transport in plants

  • Created by: aryan26
  • Created on: 10-04-19 17:46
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  • transport in plants
    • xylem tissue
      • transports water and mineral ions in solution
      • also functions for support
      • in a root, the xylem is in the centre surrounded by phloem to provide support for the root
      • in the stems xylem and phloem are near the outside to reduce bending
      • in a leaf the xylem and phloem make up a network of veins
      • adaptations
        • 1: they are very long tube like structures formed from vessel elements joined end to end
        • 2: there are no end walls so its an uninterrupted tube
        • 3: the cells are dead so they contain no cytoplasm
          • 4:walls are thickened with lignin which supports them stopping them from collapsing inwards
            • deposited in a spiral or rings
        • 5: as a cell gets older the amount of lignin increases
        • 6:water and ions move in and out through small pits where there is no lignin
    • phloem
      • transports solutes mainly sugars like sucrose
      • arranged in tubes used for transport
      • tissue contains phloem fibres, phloem parenchyma, sieve tube elements and companion cells
        • sieve tube elements
          • living cells that form the tube for transporting solutes through the plant
          • joined end to end to form sieve tubes
          • end walls contain holes to let solutes pass
          • have no nucleus, thin layer of cytoplasm and few organelles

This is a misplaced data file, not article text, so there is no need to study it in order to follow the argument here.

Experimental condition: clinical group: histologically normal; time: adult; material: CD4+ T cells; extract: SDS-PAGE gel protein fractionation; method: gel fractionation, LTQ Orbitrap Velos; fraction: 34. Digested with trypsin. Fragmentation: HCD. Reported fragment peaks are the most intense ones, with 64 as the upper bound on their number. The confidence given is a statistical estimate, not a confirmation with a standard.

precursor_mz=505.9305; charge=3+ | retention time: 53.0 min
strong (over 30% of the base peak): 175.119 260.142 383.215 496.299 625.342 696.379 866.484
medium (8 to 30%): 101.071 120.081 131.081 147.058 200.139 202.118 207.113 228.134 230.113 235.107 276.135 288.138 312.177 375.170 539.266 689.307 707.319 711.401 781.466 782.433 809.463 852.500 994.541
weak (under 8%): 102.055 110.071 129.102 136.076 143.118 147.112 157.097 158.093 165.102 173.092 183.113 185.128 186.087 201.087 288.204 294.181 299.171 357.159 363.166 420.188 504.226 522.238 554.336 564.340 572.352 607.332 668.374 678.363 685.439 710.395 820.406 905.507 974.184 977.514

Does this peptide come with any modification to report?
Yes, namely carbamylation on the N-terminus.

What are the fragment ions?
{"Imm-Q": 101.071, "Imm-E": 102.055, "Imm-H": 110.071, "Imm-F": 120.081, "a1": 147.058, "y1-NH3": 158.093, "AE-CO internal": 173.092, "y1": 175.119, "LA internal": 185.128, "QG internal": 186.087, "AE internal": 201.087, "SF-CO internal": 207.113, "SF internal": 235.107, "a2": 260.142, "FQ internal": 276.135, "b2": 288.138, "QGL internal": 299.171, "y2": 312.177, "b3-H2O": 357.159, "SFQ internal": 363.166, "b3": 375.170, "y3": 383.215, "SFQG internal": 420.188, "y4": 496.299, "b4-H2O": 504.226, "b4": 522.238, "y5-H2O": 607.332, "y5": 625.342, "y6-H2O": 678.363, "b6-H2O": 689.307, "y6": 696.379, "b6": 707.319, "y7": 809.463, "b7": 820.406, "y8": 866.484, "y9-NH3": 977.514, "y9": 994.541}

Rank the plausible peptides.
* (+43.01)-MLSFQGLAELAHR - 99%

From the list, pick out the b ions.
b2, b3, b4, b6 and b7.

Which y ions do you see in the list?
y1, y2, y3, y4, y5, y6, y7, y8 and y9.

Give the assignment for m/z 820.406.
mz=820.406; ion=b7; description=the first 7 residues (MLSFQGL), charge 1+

• cytoplasm in adjacent cells is connected through the holes in sieve plates
        • companion cells
          • sieve tube elements can't survive alone
            • there's a companion cell for every sieve tube element
          • carry out living functions for themselves and the sieve cells
    • water transport
      • water enters through root hair cells and passes through the root cortex to the xylem
        • water is drawn into the roots via osmosis
      • symplast pathway
        • goes through living parts of the cell- the cytoplasm
        • cytoplasms of neighbouring cells connect via plasmodesmata (small channels in the cell wall)
        • water moves in this pathway via osmosis
      • apoplast pathway
        • goes through non-living parts- the cell walls
        • the walls are very absorbent so water can diffuse through
        • the water can carry solutes and move from high hydrostatic pressure to low hydrostatic pressure.
          • this is an example of mass flow
        • most used as it provides the least resistance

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